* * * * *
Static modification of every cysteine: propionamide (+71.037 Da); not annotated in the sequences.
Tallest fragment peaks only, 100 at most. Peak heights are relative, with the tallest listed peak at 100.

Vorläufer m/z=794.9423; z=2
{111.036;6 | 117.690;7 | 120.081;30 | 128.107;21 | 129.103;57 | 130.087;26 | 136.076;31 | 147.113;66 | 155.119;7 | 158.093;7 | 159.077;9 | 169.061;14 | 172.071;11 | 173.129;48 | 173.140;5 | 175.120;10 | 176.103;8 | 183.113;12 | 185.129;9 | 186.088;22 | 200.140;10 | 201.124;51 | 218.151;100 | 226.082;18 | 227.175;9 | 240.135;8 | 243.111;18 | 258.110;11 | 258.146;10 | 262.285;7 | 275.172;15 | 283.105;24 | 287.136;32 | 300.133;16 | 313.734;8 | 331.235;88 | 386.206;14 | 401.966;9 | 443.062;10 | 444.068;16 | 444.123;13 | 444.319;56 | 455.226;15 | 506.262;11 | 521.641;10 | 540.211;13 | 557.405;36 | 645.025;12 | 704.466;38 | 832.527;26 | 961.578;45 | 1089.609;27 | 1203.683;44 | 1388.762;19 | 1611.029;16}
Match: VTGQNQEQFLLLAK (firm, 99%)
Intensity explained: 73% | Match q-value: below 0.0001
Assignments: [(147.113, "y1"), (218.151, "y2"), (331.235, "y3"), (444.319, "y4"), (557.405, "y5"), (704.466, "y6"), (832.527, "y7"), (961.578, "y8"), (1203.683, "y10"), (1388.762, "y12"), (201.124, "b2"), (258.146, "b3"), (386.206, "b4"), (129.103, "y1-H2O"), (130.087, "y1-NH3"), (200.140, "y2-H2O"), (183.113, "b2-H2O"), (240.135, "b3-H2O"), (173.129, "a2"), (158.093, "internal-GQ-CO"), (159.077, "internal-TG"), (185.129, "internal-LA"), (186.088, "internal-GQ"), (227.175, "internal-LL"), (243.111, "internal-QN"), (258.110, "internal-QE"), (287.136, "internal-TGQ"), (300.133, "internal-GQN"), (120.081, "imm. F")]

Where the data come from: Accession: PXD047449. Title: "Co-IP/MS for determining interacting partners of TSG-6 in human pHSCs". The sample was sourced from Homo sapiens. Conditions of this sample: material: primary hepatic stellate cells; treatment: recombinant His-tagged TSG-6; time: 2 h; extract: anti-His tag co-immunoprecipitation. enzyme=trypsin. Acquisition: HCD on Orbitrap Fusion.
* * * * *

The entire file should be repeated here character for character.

Static modification of every cysteine: propionamide (+71.037 Da); not annotated in the sequences.
Tallest fragment peaks only, 100 at most. Peak heights are relative, with the tallest listed peak at 100.

Vorläufer m/z=794.9423; z=2
{111.036;6 | 117.690;7 | 120.081;30 | 128.107;21 | 129.103;57 | 130.087;26 | 136.076;31 | 147.113;66 | 155.119;7 | 158.093;7 | 159.077;9 | 169.061;14 | 172.071;11 | 173.129;48 | 173.140;5 | 175.120;10 | 176.103;8 | 183.113;12 | 185.129;9 | 186.088;22 | 200.140;10 | 201.124;51 | 218.151;100 | 226.082;18 | 227.175;9 | 240.135;8 | 243.111;18 | 258.110;11 | 258.146;10 | 262.285;7 | 275.172;15 | 283.105;24 | 287.136;32 | 300.133;16 | 313.734;8 | 331.235;88 | 386.206;14 | 401.966;9 | 443.062;10 | 444.068;16 | 444.123;13 | 444.319;56 | 455.226;15 | 506.262;11 | 521.641;10 | 540.211;13 | 557.405;36 | 645.025;12 | 704.466;38 | 832.527;26 | 961.578;45 | 1089.609;27 | 1203.683;44 | 1388.762;19 | 1611.029;16}
Match: VTGQNQEQFLLLAK (firm, 99%)
Intensity explained: 73% | Match q-value: below 0.0001
Assignments: [(147.113, "y1"), (218.151, "y2"), (331.235, "y3"), (444.319, "y4"), (557.405, "y5"), (704.466, "y6"), (832.527, "y7"), (961.578, "y8"), (1203.683, "y10"), (1388.762, "y12"), (201.124, "b2"), (258.146, "b3"), (386.206, "b4"), (129.103, "y1-H2O"), (130.087, "y1-NH3"), (200.140, "y2-H2O"), (183.113, "b2-H2O"), (240.135, "b3-H2O"), (173.129, "a2"), (158.093, "internal-GQ-CO"), (159.077, "internal-TG"), (185.129, "internal-LA"), (186.088, "internal-GQ"), (227.175, "internal-LL"), (243.111, "internal-QN"), (258.110, "internal-QE"), (287.136, "internal-TGQ"), (300.133, "internal-GQN"), (120.081, "imm. F")]

Where the data come from: Accession: PXD047449. Title: "Co-IP/MS for determining interacting partners of TSG-6 in human pHSCs". The sample was sourced from Homo sapiens. Conditions of this sample: material: primary hepatic stellate cells; treatment: recombinant His-tagged TSG-6; time: 2 h; extract: anti-His tag co-immunoprecipitation. enzyme=trypsin. Acquisition: HCD on Orbitrap Fusion.